When one company is ousted from the S&P 500 index, another one is added to keep the number at 500. The most recent losers in this game of musical chairs are, for obvious reasons, Fannie Mae and Freddie Mac. Effective Sept. 12, these mortgage giants will be replaced by Fastenal and Salesforce.com, respectively.
For Salesforce.com — erstwhile upstart, now on-demand market maker with a market cap of US$6.8 billion — being invited to join this exclusive group of companies is a milestone that few other achievements can beat.
Salesforce.com was founded in the 1990s by former Oracle executive Marc Benioff, whose nonstop marketing and evangelizing efforts in the early days were arguably a major reason for the market’s acceptance of the Software as a Service model.
The company went public during a time when tech IPOs (initial public offerings) were anathema to Wall Street, and it has since revealed a go-to-market strategy that is far bigger than its customer relationship management roots. With the introduction of its AppExchange and Force.com, Salesforce.com is striving to deliver a platform on which companies can build any type of application.
Being added to the S&P Index “is a testament to the scale the company has achieved in such short order,” said Canaccord Adams’ Rich Baldry, who follows Salesforce.com.
“It is the first Software as a Service company to reach a $1 billion run rate,” he told CRM Buyer. “Only a handful of software and IT companies do $1 billion in any group, to say nothing of SaaS.”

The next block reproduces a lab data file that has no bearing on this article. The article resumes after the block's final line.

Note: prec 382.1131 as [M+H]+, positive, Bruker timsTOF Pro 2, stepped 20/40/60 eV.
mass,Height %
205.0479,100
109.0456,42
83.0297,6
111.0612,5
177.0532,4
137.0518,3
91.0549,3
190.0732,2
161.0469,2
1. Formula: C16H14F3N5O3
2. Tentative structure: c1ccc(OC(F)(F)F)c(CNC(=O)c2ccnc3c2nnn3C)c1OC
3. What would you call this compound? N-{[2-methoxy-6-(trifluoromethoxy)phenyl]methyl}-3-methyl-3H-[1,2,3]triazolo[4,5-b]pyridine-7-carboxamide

The closest pureplay on-demand provider, said Baldry, is Omniture, a Web analytics software provider worth $300 million. There are three IT companies among the 10 largest in the S&P 500 index, based on market cap: Microsoft, IBM and Apple.
For its second quarter, Salesforce.com’s most recent report period, the company posted sales of $263.1 million — a 49 percent jump in year-over-year growth that pushed the company over the $1 billion mark in annual sales. Earnings grew by 167 percent to $10 million; revenue rose 50 percent to $239.7 million.
In Q2, Salesforce.com alsoacquired InStranet for $31.5 million — a move that concerned Wall Street once the entire quarter’s earnings were revealed.
“Investors were slightly nervous about the acquisition, because it was responsible for a short-term moderate dilution” in revenue, Baldry said.
There were also concerns about deferred revenue growth, he continued. “That is challenging right now for the company, because its contracts tend to be skewed towards Q4 renewals.”
Still, Q2 was generally a stronger quarter than many had expected. “It was a breakout performance, really,” Baldry said, “as a record number of customers were added, and [it hit] the $1 billion revenue mark.”
The Index Effect
The Street exhibited few signs of skittishness over Salesforce.com on Wednesday: Its shares traded up $3.99 to close at $56.09.
The Street’s vote of confidence is hardly surprising, Frederic Ruffy, senior options strategist at WhatsTrading.com, told CRM Buyer. “The move signals that Standard & Poor’s committee in charge of the index deems Salesforce.com to be large and prominent enough to be included in the exclusive S&P 500.”
The gain in Salesforce.com’s share price is also due to a phenomenon known as the “Index Effect,” he added. “There are a large number of institutional funds and exchange-traded funds that try to mimic the performance of the S&P 500. Therefore, when news surfaces that a company is being added, these institutional funds are forced to buy the stock, and the surge in buying interest puts upward pressure on the share price.”
Salesforce.com’s addition to the S&P 500 index is sure to generate additional interest in the SaaS model on Wall Street, Rebecca Wettemann, an analyst with Nucleus Research, told CRM Buyer.
“It is a milestone for this business model as well,” she said.